First Battle of Bull Run/ Manassas, 21 July 1861

The summer of 1861 saw the first critical battle of the American Civil War. Lincoln had compelling reasons to try something dramatic. A large part of the Union army had enlisted for three months in the first flush of enthusiasm, and would soon leave their units. Washington was now well defended, so there was little risk of the Confederates being able to seize the city. If the Federal army could capture Richmond, Virginia might be knocked out of the war, dramatically weakening the entire rebellion. Even it was not, the presence of a major Confederate army at Manassas only thirty miles from Washington was hardly acceptable.

Warrior Infantry Fighting Vehicle (UK)
Washington in 1861

Warrior Infantry Fighting Vehicle (UK)
The Battlefield

Warrior Infantry Fighting Vehicle (UK)
The Campaign Area

The Confederate army at Manassas, commanded by General Beauregard, was 21,000 strong. The Union army under General McDowell was 30,000 strong, with 10,000 more reserves available. Unfortunately, McDowell was the first of many Union commanders in Virginia who moved too slowly. By the time he reached the Confederate position, another 12,000 Confederates were arriving from the Shenandoah Valley. On 21 July the two armies clashed in the first major battle of the war, known as either Bull Run or Manassas. After attacking unsuccessfully for most of the day, the untrained Union army collapsed and fled after one of the newly arrived Confederate units launched a counter attack.

The Union army returned to Washington with much more speed than they had left. Once within the fortifications of the capitol, the army regrouped and prepared for any Confederate attack. None came, perhaps wisely given the strength of the fortifications and the damage done to the Confederate army. Bull Run/ Manassas ended the serious fighting in Virginia for the year. It had many long lasting effects. In the South, it generated a dangerous belief in the superiority of the Confederate soldier which was to lead later Generals into some very rash decisions. In the North it generated a determination not to be beaten that manifested itself in the ease with which Lincoln was able to pass laws that would create a million man army.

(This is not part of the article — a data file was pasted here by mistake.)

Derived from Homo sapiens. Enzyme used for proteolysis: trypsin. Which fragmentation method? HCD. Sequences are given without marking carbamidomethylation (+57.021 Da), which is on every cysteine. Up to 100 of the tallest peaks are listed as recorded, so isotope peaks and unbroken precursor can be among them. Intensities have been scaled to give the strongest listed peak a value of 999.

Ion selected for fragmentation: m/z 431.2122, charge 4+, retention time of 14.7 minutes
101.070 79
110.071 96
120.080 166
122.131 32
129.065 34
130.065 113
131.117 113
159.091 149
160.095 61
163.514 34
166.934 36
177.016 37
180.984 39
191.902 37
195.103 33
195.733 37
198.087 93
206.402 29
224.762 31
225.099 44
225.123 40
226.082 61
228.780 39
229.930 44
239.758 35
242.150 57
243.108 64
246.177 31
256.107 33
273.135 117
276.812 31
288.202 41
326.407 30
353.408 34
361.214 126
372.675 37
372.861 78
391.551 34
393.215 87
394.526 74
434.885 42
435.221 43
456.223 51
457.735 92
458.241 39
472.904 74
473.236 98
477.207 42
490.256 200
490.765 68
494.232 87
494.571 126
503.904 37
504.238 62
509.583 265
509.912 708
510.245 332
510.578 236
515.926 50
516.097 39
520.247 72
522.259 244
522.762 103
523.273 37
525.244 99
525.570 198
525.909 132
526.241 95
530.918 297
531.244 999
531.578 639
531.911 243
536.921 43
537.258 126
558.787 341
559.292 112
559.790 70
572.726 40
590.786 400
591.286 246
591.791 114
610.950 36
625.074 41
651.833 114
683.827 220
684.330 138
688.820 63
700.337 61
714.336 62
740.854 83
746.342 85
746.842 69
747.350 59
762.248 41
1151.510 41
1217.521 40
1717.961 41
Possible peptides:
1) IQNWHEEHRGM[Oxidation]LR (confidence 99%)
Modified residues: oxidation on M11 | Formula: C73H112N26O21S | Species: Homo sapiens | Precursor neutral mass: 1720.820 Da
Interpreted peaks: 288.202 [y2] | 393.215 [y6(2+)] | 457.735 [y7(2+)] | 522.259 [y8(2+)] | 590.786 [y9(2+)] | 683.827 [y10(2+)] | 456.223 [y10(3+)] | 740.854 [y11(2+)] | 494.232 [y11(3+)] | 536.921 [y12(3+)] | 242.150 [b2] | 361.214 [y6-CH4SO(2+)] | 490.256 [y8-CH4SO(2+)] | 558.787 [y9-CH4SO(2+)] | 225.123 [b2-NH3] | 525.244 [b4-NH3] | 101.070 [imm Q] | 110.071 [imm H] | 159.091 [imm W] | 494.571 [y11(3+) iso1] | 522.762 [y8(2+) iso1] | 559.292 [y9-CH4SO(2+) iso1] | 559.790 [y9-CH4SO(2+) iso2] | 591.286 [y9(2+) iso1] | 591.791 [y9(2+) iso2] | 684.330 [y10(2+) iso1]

Defeat at Bull Run cost McDowell his command. In his place was put General George McClellan, already a victorious commander in West Virginia. Regardless of his later flaws, McClellan turned out to be a very talented creator of armies. As later fighting was to show, the Army of the Potomac that he created was able to hold its own against Lee’s Army of North Virginia. McClellan was also hugely popular at every level in the army, something that was to help preserve him in his post after his limits as a battlefield commander had become glaringly obvious.

Roll Call to Destiny, Brent Nosworthy. This book takes a very different approach to the Civil War battlefield, looking at a number of well known incidents from the point of view of one or more of the individual units involved. This book will be of value to anyone with an interest in the Civil War battlefield. [see more]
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How to cite this article: Rickard, J (13 July 2006), First Battle of Bull Run/ Manassas, 21 July 1861 ,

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